And another surprising historic event came to pass: young Mary Hawkins (Rosie Day) married Black Jack Randall (Tobias Menzies). Claire knew her young friend would end up married to her worst enemy because of her husband, Frank's (also Menzies), family tree, but she had no idea how to make that happen since Mary was in love with Black Jack's brother Alex (Laurence Dobiesz). But when Claire ran into Mary in Inverness, she learned Mary was pregnant with Alex's child, and Alex was dying from his medical issues he'd been plagued with back in Paris. Alex's dying request was for Black Jack to marry Mary and take care of her and their child, insuring both of their futures.

Shortly before Alex died, Claire witnessed Mary and Black Jack's rushed nuptials, and after Alex passed on, Black Jack completely lost it. He jumped on Alex's body and shook his dead brother, until he calmly got up and walked out of the room while Mary and Claire watched in horror.

READ MORE'Outlander' Team Breaks Down That Violent Act of Revenge and "Powerful" Scene Viewers Didn't See

"We had a lot of discussion about what we wanted to do with Jack and Jack's relationship to his brother," showrunner Ron Moore tells The Hollywood Reporter. "I thought there was something interesting about showing that, for all of his monstrosity and all of Jack's horror, he really did care about and love his brother. Even though he had trouble expressing it, even when he's grabbing his body at the end, which was a very violent and angry reaction, it still comes from this place of humanity in Jack."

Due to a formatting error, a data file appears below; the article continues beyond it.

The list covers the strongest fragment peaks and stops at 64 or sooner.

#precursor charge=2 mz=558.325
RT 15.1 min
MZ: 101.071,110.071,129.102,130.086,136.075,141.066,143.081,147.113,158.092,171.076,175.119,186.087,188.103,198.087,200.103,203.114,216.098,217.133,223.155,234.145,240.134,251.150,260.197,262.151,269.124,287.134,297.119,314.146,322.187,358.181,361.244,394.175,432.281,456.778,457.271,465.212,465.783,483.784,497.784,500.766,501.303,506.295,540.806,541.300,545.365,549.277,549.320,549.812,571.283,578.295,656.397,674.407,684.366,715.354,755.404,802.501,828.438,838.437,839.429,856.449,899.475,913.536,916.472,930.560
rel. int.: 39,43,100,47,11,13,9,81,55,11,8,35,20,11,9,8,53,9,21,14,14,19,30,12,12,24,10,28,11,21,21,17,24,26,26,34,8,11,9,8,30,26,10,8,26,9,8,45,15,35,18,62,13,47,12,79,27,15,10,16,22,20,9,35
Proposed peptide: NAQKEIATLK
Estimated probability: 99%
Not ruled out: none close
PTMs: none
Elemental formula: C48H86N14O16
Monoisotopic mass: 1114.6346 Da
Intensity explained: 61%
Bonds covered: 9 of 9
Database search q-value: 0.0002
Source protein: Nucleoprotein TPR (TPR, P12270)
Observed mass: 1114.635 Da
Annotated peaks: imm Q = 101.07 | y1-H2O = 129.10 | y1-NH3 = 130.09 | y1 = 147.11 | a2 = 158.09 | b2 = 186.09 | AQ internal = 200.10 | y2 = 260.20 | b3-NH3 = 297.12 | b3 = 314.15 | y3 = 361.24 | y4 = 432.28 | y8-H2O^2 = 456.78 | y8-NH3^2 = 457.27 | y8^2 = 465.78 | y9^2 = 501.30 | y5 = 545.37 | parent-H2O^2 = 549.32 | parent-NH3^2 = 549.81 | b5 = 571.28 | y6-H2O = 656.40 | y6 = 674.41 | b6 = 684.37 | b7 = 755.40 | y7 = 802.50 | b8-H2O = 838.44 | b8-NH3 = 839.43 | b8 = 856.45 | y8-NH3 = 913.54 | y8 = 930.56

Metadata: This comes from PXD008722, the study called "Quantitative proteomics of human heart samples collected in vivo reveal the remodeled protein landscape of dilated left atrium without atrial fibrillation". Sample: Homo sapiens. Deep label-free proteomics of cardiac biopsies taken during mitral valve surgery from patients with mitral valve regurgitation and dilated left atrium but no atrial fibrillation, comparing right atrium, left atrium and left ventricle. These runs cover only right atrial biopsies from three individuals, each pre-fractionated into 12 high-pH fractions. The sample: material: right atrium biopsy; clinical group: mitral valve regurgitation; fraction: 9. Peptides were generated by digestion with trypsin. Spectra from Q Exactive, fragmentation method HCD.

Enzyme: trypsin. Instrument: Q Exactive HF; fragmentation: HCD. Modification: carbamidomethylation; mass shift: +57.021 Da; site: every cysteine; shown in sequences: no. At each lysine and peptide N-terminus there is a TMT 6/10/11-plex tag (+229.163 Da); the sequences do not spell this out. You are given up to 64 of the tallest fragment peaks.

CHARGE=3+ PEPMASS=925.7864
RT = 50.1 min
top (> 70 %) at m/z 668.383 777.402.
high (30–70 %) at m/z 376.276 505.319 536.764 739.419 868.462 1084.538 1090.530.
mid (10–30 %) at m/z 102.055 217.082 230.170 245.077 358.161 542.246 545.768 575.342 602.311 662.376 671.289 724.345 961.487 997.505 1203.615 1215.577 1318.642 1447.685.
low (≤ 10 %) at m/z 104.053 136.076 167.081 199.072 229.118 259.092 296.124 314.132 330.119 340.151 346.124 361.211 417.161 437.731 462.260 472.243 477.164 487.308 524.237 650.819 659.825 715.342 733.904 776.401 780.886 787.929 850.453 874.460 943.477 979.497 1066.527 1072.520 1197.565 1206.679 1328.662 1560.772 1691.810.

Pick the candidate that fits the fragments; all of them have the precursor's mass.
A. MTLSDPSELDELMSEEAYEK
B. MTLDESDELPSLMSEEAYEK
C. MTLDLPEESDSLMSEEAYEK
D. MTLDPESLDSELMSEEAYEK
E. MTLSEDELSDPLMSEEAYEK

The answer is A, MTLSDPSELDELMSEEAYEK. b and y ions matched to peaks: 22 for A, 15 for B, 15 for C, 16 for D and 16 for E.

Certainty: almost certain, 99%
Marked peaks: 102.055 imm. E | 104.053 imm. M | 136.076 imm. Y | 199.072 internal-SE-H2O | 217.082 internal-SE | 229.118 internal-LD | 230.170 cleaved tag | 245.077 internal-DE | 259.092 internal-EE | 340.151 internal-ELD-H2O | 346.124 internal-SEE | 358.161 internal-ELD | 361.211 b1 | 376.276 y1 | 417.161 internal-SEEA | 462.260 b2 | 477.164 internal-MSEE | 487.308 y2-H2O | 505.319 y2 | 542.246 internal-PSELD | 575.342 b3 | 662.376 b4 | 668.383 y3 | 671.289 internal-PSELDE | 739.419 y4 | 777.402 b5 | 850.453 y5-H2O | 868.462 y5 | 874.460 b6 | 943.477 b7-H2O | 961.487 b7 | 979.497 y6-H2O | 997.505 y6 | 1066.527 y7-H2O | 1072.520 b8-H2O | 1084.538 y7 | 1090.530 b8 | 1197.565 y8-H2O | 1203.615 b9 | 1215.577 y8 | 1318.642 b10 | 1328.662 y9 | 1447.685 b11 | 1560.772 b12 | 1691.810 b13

According to Moore, that redemptive, loving quality in Black Jack was important to show in those scenes between the brothers.

"That's the thing that appealed to me the most," Moore says. "This idea that if Claire was going to help this marriage happen, if she was going to hand over Mary Hawkins to Jack and honor the wishes of Alex and participate in this whole scenario, you had to see some glimmer of humanity in Jack, just to make it play. So that was our primary focus."

When it came to filming those scenes, Moore says that he gave Menzies free reign in how to portray Black Jack's moment of rage after losing his brother.

"He knows the character so well that we just talked for a few minutes about it, really," Moore says. "We just talked about the intention of the scene and then he liked the script and just went for it. He brought all that inner turmoil and angst to the scene when he just throws himself at the body. That was all him."